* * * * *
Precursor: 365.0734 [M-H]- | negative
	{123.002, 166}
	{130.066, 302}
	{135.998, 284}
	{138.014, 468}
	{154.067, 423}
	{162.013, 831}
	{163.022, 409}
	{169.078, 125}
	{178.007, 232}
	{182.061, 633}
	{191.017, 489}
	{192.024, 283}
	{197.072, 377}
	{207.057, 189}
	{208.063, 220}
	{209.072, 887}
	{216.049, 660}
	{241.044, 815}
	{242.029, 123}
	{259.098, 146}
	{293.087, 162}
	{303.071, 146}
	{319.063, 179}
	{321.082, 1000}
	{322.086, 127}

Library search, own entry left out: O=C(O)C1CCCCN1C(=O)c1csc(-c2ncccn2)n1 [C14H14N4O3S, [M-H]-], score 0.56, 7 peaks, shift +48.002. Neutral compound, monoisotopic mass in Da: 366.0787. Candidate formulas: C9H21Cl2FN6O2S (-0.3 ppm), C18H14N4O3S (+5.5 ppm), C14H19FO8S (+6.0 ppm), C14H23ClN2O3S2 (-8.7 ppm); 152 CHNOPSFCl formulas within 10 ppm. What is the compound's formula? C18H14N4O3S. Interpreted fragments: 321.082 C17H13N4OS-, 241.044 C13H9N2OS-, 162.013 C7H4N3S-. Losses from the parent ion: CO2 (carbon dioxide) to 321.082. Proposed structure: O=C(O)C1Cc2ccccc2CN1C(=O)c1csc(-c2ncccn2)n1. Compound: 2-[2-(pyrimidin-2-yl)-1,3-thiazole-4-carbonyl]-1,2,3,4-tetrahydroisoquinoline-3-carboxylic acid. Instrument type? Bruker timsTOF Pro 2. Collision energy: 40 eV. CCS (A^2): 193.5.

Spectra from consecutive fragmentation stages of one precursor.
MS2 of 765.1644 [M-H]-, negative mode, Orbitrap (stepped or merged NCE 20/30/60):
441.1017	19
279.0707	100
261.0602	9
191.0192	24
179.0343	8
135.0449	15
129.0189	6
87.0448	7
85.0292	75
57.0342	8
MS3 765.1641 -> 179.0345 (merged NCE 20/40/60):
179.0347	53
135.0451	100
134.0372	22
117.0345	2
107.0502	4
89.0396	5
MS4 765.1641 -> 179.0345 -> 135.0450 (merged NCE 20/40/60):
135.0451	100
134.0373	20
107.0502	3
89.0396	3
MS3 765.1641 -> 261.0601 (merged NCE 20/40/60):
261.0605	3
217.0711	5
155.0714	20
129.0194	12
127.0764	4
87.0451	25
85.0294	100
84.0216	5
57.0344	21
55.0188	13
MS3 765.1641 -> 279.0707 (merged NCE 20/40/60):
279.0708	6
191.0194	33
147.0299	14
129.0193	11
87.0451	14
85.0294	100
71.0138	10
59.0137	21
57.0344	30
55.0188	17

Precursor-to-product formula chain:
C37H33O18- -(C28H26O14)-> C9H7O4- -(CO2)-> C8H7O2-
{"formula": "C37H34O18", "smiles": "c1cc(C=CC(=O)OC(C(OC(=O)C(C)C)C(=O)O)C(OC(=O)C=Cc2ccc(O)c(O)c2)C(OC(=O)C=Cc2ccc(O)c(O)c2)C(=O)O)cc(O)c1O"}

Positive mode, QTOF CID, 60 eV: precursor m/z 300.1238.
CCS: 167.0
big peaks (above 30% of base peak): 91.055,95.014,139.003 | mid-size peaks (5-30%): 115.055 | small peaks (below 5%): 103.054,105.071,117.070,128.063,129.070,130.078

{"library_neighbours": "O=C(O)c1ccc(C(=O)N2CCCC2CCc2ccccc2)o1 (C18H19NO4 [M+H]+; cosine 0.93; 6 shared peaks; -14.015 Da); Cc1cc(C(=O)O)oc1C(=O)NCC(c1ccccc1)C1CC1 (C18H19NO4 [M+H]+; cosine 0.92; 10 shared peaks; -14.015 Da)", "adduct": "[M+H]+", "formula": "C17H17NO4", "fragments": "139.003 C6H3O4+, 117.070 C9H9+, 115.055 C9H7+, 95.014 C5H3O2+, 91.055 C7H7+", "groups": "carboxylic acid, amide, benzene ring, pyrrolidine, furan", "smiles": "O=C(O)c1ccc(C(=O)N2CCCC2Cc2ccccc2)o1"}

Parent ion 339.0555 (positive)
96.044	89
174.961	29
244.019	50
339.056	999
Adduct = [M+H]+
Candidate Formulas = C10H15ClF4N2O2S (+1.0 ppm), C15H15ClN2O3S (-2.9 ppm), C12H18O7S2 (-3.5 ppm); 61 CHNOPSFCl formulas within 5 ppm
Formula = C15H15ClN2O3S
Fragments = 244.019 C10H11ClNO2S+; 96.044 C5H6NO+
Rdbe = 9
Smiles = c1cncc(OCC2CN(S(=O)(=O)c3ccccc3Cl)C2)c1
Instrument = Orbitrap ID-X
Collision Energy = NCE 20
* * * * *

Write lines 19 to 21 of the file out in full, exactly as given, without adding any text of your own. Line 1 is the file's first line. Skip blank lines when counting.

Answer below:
	{241.044, 815}
	{242.029, 123}
	{259.098, 146}